State of the Planet

News from the Columbia Climate School


Climate Scientist to World: “Ask me Anything”

Tony Barnston types an answer to his "ask me anything" session on Reddit. Credit: Francesco Fiondella

After the warm winter, is this summer going to be insanely hot?

Most of us don’t have a climate scientist on speed dial, so unless an expert gets on television or writes an article on this question, we’d have a hard time finding an answer. With this premise, we decided to get a climate expert to start an “Ask me anything” (AMA) session on the popular social news website, An AMA is like an organized, online town-hall meeting, with people shouting out questions to the host . The crowd actively votes questions and answers “up” or “down”, so that the most popular and interesting content floats to the top. With 1.4 million people subscribed to the Reddit’s AMA section alone, there is potential for one huge, global town hall online.

Tony Barnston, a scientist at the International Research Institute for Climate and Society (IRI), took a few hours out of his day and answered questions ranging from the difference between El Niño and La Niña to his thoughts on the movie “The Day After Tomorrow.”

One of the first questions to come in was if we could expect a hot summer because the winter was so mild (at least on the east coast of the US).

“It doesn’t work that way,” Barnston wrote. “One could just as easily say that it would be time for a cool summer to compensate. Actually, there is little correlation between the anomaly during last winter and that to be expected this summer.”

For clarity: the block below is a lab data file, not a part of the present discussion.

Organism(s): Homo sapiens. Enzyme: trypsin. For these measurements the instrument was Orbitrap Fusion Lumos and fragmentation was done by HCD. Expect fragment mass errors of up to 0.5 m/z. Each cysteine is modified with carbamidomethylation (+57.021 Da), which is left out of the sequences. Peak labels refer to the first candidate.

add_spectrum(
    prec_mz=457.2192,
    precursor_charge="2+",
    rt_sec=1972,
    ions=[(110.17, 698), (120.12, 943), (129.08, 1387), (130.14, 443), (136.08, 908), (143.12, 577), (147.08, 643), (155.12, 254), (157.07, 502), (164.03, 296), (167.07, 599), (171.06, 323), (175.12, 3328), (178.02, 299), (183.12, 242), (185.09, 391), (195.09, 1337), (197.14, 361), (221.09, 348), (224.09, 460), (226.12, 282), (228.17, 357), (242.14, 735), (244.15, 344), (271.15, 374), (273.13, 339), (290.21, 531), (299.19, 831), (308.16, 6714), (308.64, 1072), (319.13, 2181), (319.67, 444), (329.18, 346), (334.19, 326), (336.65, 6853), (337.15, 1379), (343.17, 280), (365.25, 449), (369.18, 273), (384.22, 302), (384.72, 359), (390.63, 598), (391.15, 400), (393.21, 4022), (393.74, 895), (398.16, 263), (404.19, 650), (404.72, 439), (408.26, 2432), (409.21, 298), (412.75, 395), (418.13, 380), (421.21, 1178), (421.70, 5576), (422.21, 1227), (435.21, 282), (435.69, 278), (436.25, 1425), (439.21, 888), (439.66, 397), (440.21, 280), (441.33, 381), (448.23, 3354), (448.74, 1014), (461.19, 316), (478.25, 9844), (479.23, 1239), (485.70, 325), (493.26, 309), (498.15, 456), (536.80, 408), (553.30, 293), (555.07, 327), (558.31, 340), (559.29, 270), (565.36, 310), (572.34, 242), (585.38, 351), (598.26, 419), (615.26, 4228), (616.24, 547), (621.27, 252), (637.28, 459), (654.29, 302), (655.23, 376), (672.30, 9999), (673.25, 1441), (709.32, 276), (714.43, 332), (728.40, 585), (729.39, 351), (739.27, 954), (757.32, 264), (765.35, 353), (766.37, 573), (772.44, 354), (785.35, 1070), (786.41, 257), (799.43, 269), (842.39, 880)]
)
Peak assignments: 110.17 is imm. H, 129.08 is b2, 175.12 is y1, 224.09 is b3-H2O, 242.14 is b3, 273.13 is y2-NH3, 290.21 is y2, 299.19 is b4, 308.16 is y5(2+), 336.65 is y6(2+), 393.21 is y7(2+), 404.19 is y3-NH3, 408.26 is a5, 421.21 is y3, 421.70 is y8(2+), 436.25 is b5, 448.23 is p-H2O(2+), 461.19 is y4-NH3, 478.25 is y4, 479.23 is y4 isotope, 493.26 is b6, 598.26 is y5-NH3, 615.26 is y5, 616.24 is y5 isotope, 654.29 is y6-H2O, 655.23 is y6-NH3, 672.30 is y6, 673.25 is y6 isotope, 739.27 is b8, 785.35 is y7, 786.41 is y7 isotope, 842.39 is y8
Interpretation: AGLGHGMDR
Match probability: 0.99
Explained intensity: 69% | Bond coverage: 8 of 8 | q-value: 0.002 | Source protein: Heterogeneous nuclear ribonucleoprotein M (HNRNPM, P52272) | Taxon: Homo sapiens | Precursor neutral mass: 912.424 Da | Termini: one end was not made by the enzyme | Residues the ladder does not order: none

Connecting scientists to the general public is arguably more important now than ever. Using social web platforms such as Reddit, is a way to bridge the gap between these two communities. They allow for two-way conversations and bring more attention to topics that the public would not have access to normally. Barnston’s answers give us an inside look into his profession.

“I enjoyed answering the questions, and I think it’s important to share knowledge with others in the area of climate prediction science,” Barnston writes of the experience. “While some questions were easy to answer, others definitely hit the limits of our current understanding, and could as easily have been asked by a colleague.”

Overall, the experience was quite positive for Barnston. A former student who saw his session praised him in an email. “Just wanted to say how great your Reddit AMA segment was. Really good to have people like you on those sorts of forums.”

Please visit Barnston’s appearance and share with your friends. To learn more about the topics in the “Ask me anything” session, you can subscribe to IRI’s newsletter and follow it on twitter.

Banner featuring a collage of extreme heat images.

Recent record-breaking heat waves have affected communities across the world. The Extreme Heat Workshop will bring together researchers and practitioners to advance the state of knowledge, identify community needs, and develop a framework for evaluating risks with a focus on climate justice. Register by June 15

Notify of

Inline Feedbacks
View all comments
12 years ago

this session helped me understanding things much better.. thanks for your post

11 years ago

Given two identical volumes of air at the same temperature, one with the co2 content of air 100 years ago, the other with todays co2 content. Which one will hold more moisture? I suspect the higher the co2 the lower its ability to hold moisture, hence our current drought situation.